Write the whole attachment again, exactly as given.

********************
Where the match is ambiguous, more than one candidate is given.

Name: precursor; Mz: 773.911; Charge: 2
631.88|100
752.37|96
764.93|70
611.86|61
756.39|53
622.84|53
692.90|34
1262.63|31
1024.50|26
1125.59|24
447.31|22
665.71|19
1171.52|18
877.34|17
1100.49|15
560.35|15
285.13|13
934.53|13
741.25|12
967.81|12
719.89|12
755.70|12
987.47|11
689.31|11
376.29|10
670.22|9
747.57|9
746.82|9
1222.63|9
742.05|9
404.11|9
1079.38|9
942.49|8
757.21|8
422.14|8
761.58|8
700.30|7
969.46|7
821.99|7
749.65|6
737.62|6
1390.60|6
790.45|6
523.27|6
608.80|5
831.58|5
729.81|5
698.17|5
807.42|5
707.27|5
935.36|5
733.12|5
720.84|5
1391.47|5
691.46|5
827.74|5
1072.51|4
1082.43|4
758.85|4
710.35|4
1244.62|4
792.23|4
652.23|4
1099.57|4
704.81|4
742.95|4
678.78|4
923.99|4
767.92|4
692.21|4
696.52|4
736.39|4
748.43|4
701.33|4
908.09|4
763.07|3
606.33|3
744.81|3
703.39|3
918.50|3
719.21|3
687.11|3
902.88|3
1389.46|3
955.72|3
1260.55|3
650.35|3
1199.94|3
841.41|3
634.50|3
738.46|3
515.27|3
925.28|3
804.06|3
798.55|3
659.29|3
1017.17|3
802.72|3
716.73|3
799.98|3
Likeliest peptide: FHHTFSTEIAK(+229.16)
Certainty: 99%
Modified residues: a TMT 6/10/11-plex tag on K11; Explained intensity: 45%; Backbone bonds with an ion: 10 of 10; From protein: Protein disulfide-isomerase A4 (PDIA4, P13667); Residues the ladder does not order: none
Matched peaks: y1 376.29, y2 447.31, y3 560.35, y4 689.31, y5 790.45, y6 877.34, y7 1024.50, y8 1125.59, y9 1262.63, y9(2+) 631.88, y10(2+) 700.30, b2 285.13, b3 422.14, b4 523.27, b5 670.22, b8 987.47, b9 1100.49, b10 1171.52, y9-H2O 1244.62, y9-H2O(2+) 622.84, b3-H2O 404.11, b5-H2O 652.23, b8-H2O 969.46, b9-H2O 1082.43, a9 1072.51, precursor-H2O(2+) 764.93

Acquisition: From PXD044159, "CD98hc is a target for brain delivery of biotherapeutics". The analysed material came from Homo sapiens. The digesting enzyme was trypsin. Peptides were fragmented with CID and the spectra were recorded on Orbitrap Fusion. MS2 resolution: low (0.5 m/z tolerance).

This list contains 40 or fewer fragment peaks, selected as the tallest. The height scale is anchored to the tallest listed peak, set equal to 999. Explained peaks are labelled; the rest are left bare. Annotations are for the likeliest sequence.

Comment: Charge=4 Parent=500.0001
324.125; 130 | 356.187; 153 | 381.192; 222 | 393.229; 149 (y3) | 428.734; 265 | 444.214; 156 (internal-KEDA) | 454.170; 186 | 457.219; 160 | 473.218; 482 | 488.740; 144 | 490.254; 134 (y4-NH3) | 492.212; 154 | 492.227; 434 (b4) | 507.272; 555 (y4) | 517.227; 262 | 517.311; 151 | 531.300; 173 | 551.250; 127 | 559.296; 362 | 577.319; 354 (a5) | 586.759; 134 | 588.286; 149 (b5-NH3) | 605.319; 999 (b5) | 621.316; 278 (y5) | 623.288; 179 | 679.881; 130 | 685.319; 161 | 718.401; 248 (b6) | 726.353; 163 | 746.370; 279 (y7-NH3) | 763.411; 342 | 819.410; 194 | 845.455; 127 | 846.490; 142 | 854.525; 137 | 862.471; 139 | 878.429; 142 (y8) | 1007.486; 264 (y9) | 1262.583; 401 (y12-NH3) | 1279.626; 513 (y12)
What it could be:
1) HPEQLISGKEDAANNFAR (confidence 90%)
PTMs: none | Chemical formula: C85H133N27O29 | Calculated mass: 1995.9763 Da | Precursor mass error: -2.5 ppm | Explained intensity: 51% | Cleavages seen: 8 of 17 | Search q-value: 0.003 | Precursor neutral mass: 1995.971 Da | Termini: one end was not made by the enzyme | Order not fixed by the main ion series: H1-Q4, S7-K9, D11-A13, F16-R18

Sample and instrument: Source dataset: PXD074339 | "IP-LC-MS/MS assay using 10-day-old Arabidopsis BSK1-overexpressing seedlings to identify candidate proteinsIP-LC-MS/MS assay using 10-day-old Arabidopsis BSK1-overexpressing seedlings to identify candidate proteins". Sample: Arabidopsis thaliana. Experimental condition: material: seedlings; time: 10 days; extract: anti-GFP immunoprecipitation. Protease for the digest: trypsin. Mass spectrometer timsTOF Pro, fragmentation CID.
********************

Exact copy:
Where the match is ambiguous, more than one candidate is given.

Name: precursor; Mz: 773.911; Charge: 2
631.88|100
752.37|96
764.93|70
611.86|61
756.39|53
622.84|53
692.90|34
1262.63|31
1024.50|26
1125.59|24
447.31|22
665.71|19
1171.52|18
877.34|17
1100.49|15
560.35|15
285.13|13
934.53|13
741.25|12
967.81|12
719.89|12
755.70|12
987.47|11
689.31|11
376.29|10
670.22|9
747.57|9
746.82|9
1222.63|9
742.05|9
404.11|9
1079.38|9
942.49|8
757.21|8
422.14|8
761.58|8
700.30|7
969.46|7
821.99|7
749.65|6
737.62|6
1390.60|6
790.45|6
523.27|6
608.80|5
831.58|5
729.81|5
698.17|5
807.42|5
707.27|5
935.36|5
733.12|5
720.84|5
1391.47|5
691.46|5
827.74|5
1072.51|4
1082.43|4
758.85|4
710.35|4
1244.62|4
792.23|4
652.23|4
1099.57|4
704.81|4
742.95|4
678.78|4
923.99|4
767.92|4
692.21|4
696.52|4
736.39|4
748.43|4
701.33|4
908.09|4
763.07|3
606.33|3
744.81|3
703.39|3
918.50|3
719.21|3
687.11|3
902.88|3
1389.46|3
955.72|3
1260.55|3
650.35|3
1199.94|3
841.41|3
634.50|3
738.46|3
515.27|3
925.28|3
804.06|3
798.55|3
659.29|3
1017.17|3
802.72|3
716.73|3
799.98|3
Likeliest peptide: FHHTFSTEIAK(+229.16)
Certainty: 99%
Modified residues: a TMT 6/10/11-plex tag on K11; Explained intensity: 45%; Backbone bonds with an ion: 10 of 10; From protein: Protein disulfide-isomerase A4 (PDIA4, P13667); Residues the ladder does not order: none
Matched peaks: y1 376.29, y2 447.31, y3 560.35, y4 689.31, y5 790.45, y6 877.34, y7 1024.50, y8 1125.59, y9 1262.63, y9(2+) 631.88, y10(2+) 700.30, b2 285.13, b3 422.14, b4 523.27, b5 670.22, b8 987.47, b9 1100.49, b10 1171.52, y9-H2O 1244.62, y9-H2O(2+) 622.84, b3-H2O 404.11, b5-H2O 652.23, b8-H2O 969.46, b9-H2O 1082.43, a9 1072.51, precursor-H2O(2+) 764.93

Acquisition: From PXD044159, "CD98hc is a target for brain delivery of biotherapeutics". The analysed material came from Homo sapiens. The digesting enzyme was trypsin. Peptides were fragmented with CID and the spectra were recorded on Orbitrap Fusion. MS2 resolution: low (0.5 m/z tolerance).

This list contains 40 or fewer fragment peaks, selected as the tallest. The height scale is anchored to the tallest listed peak, set equal to 999. Explained peaks are labelled; the rest are left bare. Annotations are for the likeliest sequence.

Comment: Charge=4 Parent=500.0001
324.125; 130 | 356.187; 153 | 381.192; 222 | 393.229; 149 (y3) | 428.734; 265 | 444.214; 156 (internal-KEDA) | 454.170; 186 | 457.219; 160 | 473.218; 482 | 488.740; 144 | 490.254; 134 (y4-NH3) | 492.212; 154 | 492.227; 434 (b4) | 507.272; 555 (y4) | 517.227; 262 | 517.311; 151 | 531.300; 173 | 551.250; 127 | 559.296; 362 | 577.319; 354 (a5) | 586.759; 134 | 588.286; 149 (b5-NH3) | 605.319; 999 (b5) | 621.316; 278 (y5) | 623.288; 179 | 679.881; 130 | 685.319; 161 | 718.401; 248 (b6) | 726.353; 163 | 746.370; 279 (y7-NH3) | 763.411; 342 | 819.410; 194 | 845.455; 127 | 846.490; 142 | 854.525; 137 | 862.471; 139 | 878.429; 142 (y8) | 1007.486; 264 (y9) | 1262.583; 401 (y12-NH3) | 1279.626; 513 (y12)
What it could be:
1) HPEQLISGKEDAANNFAR (confidence 90%)
PTMs: none | Chemical formula: C85H133N27O29 | Calculated mass: 1995.9763 Da | Precursor mass error: -2.5 ppm | Explained intensity: 51% | Cleavages seen: 8 of 17 | Search q-value: 0.003 | Precursor neutral mass: 1995.971 Da | Termini: one end was not made by the enzyme | Order not fixed by the main ion series: H1-Q4, S7-K9, D11-A13, F16-R18

Sample and instrument: Source dataset: PXD074339 | "IP-LC-MS/MS assay using 10-day-old Arabidopsis BSK1-overexpressing seedlings to identify candidate proteinsIP-LC-MS/MS assay using 10-day-old Arabidopsis BSK1-overexpressing seedlings to identify candidate proteins". Sample: Arabidopsis thaliana. Experimental condition: material: seedlings; time: 10 days; extract: anti-GFP immunoprecipitation. Protease for the digest: trypsin. Mass spectrometer timsTOF Pro, fragmentation CID.